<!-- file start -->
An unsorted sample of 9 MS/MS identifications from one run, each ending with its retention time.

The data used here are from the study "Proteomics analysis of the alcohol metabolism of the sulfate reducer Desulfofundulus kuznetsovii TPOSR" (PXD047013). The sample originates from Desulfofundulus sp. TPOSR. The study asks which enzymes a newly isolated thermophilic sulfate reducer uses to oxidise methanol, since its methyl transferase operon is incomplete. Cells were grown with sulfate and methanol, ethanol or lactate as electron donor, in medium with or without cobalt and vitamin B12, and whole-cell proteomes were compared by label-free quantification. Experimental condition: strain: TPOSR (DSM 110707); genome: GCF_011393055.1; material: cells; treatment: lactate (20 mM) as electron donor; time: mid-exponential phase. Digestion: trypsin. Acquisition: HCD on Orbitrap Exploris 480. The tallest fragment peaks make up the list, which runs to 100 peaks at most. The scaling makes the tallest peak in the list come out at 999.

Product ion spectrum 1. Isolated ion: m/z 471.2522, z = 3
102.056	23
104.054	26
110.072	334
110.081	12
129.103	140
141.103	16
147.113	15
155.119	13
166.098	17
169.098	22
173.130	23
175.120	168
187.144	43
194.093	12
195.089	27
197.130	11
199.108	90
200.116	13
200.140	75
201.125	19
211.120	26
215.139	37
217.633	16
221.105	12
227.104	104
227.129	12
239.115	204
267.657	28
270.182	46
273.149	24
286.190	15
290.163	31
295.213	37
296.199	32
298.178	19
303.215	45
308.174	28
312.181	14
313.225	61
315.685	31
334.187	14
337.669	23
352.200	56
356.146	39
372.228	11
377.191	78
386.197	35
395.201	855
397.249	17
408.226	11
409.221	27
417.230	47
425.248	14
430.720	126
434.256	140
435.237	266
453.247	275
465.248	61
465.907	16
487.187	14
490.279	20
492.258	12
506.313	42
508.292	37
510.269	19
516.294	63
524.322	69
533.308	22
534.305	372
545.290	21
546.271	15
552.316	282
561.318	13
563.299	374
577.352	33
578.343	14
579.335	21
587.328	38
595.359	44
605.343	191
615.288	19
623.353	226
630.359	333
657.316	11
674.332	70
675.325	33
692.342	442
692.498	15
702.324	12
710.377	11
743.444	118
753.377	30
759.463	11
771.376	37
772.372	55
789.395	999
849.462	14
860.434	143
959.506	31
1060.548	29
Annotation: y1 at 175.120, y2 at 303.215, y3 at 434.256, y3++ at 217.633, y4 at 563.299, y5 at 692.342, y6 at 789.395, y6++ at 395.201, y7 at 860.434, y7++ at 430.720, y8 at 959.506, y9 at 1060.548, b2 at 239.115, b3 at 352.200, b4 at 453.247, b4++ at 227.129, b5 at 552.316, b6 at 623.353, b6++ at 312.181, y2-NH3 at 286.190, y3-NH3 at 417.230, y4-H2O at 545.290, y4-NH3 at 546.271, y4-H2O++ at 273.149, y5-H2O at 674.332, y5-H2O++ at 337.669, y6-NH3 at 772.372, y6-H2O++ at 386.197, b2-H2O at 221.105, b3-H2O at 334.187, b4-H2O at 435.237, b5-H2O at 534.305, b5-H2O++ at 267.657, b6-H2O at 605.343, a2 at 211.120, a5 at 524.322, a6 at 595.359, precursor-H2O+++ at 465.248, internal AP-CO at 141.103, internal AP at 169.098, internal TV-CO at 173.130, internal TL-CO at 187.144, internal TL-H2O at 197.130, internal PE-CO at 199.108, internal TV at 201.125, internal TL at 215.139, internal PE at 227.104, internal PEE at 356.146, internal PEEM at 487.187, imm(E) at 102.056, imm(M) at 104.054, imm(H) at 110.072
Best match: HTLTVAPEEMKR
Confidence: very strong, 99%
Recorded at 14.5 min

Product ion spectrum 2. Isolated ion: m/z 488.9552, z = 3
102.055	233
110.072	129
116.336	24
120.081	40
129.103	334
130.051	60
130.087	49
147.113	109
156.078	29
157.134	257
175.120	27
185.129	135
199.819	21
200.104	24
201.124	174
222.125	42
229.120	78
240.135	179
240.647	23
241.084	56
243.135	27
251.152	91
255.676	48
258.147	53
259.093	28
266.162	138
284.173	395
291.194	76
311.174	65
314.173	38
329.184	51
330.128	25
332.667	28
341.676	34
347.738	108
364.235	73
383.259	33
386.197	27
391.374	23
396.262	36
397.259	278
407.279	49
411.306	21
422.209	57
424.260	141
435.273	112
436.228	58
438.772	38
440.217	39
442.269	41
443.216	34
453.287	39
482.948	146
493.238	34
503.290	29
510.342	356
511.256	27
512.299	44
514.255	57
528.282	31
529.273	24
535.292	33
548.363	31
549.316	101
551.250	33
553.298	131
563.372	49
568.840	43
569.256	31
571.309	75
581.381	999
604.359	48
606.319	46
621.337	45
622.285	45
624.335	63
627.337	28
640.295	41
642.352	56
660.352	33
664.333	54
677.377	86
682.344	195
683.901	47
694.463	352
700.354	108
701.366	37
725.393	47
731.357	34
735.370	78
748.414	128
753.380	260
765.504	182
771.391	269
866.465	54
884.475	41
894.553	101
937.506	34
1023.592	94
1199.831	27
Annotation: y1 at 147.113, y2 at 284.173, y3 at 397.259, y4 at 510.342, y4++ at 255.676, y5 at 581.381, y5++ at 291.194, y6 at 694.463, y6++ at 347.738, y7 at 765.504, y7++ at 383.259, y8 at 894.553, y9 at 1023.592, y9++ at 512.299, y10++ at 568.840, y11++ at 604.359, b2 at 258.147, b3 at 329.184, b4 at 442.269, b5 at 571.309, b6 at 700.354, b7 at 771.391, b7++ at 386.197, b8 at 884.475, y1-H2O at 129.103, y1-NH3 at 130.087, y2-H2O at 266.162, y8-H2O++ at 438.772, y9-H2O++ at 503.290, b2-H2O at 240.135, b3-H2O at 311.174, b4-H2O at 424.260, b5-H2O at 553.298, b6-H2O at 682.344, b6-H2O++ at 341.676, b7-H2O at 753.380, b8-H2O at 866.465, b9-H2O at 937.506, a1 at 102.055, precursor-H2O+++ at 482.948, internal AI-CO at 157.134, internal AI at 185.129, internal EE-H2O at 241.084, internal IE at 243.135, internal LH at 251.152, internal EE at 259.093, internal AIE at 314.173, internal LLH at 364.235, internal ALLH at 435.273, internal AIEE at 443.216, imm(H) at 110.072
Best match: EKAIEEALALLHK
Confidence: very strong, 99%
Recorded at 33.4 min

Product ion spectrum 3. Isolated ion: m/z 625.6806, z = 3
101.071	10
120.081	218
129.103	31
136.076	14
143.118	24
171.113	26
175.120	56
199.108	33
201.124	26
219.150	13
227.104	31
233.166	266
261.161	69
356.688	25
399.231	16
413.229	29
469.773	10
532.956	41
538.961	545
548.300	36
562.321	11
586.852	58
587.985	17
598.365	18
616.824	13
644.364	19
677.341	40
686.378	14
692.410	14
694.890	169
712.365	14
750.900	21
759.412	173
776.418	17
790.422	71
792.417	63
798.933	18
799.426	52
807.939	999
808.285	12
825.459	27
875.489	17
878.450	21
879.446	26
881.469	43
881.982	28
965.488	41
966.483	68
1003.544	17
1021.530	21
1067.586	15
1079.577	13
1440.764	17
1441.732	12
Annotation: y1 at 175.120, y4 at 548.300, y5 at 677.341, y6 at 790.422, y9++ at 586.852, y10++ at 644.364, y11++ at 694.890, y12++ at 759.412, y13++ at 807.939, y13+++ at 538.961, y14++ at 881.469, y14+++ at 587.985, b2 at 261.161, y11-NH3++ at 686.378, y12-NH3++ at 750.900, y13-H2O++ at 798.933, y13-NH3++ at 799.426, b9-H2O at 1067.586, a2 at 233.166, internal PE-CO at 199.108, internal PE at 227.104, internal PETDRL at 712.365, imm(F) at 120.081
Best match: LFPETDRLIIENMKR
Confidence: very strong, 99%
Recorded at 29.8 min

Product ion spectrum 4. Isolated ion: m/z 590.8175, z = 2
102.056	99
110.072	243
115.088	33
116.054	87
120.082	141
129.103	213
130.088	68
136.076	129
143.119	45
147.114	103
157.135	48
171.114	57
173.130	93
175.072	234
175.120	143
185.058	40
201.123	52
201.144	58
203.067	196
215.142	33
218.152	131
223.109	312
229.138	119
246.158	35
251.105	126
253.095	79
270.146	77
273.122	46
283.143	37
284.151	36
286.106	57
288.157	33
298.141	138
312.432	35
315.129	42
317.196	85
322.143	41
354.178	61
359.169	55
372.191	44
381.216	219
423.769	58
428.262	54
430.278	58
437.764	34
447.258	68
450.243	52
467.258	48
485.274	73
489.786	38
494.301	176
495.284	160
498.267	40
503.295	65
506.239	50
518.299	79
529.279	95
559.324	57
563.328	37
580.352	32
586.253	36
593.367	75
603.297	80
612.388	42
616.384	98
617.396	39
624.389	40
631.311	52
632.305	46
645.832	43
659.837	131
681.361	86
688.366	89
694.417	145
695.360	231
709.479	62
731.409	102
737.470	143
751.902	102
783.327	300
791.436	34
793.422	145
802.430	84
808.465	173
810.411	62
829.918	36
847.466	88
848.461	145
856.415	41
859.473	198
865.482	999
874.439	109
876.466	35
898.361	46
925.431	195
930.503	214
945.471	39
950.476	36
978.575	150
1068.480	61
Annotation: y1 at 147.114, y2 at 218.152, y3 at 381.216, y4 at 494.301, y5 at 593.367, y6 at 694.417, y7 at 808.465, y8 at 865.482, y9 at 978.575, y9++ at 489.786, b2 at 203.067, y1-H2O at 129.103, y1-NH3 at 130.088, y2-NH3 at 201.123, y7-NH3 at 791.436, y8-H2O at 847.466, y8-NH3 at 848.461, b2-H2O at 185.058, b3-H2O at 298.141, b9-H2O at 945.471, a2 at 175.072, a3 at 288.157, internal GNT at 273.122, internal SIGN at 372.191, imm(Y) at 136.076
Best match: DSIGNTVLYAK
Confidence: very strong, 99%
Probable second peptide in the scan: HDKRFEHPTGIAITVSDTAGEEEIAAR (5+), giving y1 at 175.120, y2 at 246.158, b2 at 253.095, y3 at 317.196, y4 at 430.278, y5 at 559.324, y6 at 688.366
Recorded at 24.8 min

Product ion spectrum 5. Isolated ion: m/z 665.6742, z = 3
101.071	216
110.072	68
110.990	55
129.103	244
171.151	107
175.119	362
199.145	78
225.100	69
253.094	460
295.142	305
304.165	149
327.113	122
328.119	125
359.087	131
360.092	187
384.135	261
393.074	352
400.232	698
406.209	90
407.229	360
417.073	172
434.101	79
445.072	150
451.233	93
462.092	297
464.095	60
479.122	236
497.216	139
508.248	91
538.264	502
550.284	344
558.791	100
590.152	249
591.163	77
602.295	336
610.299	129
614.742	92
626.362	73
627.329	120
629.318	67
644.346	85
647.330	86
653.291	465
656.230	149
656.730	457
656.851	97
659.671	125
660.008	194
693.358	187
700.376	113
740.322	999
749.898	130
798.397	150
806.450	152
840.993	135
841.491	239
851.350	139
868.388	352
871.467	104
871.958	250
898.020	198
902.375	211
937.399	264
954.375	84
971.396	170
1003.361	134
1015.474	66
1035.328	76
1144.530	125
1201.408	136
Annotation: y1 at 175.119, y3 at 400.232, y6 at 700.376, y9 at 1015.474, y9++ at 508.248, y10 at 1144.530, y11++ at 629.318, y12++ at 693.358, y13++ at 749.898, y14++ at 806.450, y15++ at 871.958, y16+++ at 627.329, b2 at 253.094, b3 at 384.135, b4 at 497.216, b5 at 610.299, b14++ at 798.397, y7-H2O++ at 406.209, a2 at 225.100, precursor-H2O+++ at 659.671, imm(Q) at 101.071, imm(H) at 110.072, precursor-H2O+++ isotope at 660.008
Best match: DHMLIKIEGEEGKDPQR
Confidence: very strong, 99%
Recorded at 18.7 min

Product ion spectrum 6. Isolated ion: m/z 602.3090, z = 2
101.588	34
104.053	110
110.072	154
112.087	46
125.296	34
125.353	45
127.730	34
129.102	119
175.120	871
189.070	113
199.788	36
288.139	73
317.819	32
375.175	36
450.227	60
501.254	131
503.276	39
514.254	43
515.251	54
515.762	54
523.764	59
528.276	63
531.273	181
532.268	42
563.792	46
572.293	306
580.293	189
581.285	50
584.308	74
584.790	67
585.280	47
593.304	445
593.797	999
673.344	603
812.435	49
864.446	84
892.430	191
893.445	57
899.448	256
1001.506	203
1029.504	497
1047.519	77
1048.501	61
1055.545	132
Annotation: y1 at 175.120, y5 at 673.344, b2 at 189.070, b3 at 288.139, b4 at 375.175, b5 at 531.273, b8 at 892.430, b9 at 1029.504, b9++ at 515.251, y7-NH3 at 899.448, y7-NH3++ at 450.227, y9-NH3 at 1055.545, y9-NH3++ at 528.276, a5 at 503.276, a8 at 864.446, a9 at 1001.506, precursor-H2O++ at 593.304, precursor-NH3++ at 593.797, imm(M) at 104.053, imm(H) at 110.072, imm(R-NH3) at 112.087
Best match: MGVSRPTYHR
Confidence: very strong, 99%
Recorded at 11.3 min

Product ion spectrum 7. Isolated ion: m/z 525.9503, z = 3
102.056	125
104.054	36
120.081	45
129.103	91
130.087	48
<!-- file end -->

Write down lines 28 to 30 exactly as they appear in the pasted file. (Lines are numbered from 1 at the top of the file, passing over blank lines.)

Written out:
227.104	104
227.129	12
239.115	204